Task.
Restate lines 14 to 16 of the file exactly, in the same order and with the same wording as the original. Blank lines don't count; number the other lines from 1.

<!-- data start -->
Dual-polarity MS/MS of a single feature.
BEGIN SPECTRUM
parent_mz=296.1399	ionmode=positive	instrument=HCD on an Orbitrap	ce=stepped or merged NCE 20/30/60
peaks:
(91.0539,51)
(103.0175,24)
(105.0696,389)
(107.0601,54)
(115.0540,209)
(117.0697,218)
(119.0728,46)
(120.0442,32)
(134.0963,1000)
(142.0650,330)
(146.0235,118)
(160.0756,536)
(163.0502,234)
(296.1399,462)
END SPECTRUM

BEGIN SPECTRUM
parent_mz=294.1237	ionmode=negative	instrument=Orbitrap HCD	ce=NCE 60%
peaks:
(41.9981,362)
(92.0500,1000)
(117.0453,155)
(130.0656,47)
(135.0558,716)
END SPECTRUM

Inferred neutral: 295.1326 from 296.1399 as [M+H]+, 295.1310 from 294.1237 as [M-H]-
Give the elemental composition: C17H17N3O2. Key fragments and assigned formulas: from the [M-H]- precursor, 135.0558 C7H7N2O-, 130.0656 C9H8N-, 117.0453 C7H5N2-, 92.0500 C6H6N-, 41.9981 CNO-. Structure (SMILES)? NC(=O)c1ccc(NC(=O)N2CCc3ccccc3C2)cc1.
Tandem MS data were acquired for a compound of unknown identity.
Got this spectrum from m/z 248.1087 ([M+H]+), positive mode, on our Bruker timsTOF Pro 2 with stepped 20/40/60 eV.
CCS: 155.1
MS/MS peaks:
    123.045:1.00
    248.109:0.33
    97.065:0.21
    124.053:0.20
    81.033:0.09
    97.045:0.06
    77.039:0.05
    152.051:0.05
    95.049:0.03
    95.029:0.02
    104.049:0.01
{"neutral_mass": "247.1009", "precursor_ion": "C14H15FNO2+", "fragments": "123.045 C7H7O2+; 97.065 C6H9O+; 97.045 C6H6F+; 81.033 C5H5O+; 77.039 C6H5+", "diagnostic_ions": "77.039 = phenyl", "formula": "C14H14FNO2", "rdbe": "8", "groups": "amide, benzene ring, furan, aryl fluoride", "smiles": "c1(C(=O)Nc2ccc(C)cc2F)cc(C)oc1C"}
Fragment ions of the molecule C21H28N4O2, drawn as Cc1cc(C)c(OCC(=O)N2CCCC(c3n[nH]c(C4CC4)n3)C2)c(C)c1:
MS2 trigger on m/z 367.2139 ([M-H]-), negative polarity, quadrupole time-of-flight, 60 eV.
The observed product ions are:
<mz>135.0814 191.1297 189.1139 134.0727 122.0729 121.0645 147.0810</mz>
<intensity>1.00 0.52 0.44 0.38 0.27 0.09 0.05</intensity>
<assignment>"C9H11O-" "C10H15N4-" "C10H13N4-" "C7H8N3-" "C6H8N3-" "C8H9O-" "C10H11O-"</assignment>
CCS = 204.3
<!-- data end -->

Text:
(142.0650,330)
(146.0235,118)
(160.0756,536)